Ford SYNC has changed the way our cars interact with our phones, the Internet and apps. Now, as Ford SYNC arrives in Europe on the B-MAX, Ford is kicking SYNC up a notch and introducing OpenXC, a new toolkit to speed development of SYNC compatible apps at small developers and universities.
The B-Max is the latest Ford vehicle to gain SYNC, and is the first to bring the in-car infotainment and smartphone companion service to Europe. One of the biggest challenges is no doubt language support, the same as Apple experienced when launching Siri. When the system arrives it will support an impressive array of languages including UK English, EU French, EU Spanish, EU Portuguese, German, Italian, Turkish, Dutch and Russian.
The European version of SYNC will connect users directly to the European Emergency Number Association (EENA) or 112 emergency number in the event of an emergency. If an Airbag deploys or the emergency fuel pump shutoff is activated SYNC will place a pre recorded emergency call in the appropriate local language.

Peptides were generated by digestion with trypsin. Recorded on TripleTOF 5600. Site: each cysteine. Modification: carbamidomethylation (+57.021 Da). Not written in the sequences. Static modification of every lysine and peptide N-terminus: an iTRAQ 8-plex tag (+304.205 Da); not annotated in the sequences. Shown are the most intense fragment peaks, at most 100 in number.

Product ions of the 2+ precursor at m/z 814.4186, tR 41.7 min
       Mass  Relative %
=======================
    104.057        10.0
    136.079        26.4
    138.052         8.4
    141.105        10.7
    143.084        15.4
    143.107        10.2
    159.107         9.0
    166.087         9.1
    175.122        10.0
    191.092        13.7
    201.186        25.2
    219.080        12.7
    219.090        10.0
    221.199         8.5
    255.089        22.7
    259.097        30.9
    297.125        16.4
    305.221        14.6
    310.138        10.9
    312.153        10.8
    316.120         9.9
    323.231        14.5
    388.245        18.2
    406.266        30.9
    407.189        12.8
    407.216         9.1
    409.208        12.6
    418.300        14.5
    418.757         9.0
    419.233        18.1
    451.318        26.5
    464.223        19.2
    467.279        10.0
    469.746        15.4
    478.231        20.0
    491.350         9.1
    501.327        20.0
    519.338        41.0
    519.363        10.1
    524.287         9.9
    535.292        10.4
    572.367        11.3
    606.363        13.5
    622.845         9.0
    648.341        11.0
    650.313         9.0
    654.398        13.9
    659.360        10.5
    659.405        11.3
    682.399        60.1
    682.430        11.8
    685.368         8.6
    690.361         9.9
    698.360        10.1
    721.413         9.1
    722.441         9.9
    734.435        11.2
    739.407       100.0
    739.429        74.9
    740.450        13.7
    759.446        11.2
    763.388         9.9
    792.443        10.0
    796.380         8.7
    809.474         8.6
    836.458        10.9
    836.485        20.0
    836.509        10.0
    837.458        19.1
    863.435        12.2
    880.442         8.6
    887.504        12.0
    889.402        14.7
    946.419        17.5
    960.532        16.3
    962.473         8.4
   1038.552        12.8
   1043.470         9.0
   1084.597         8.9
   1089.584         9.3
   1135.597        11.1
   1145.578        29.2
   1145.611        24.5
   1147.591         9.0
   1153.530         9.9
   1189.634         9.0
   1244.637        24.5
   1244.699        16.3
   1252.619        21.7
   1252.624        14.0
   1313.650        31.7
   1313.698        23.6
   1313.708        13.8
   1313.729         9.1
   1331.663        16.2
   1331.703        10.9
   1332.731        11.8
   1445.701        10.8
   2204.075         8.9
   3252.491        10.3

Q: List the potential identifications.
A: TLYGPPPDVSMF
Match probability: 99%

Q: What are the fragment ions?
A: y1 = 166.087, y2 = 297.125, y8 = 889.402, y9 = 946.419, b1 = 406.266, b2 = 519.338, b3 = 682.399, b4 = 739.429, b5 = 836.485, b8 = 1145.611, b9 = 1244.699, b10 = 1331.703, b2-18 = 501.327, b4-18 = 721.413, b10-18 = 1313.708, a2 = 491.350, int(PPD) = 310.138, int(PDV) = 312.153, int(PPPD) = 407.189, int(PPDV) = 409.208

OpenXC is a new platform from Ford which the company hopes will spur development of applications and pluggable modules to further extend the abilities of your smartphone and your car. The program is a combination of the Arduino and Android platforms, and it allows the developers to read vehicle data in real-time including a dozen measurements from steering wheel angle to GPS location.
Ford has rolled out the first limited release of OpenXC to the University of Michigan, MIT, Stanford and developers like Weather Underground in the U.S. and HCL Technologies in India.
I’m already a fan of Ford SYNC, and hopeful that the Open XC project will bring increased functionality and more intuitive in-car apps.
Check out Hands On With MyFord Touch, which you can get a quick look at in the video below.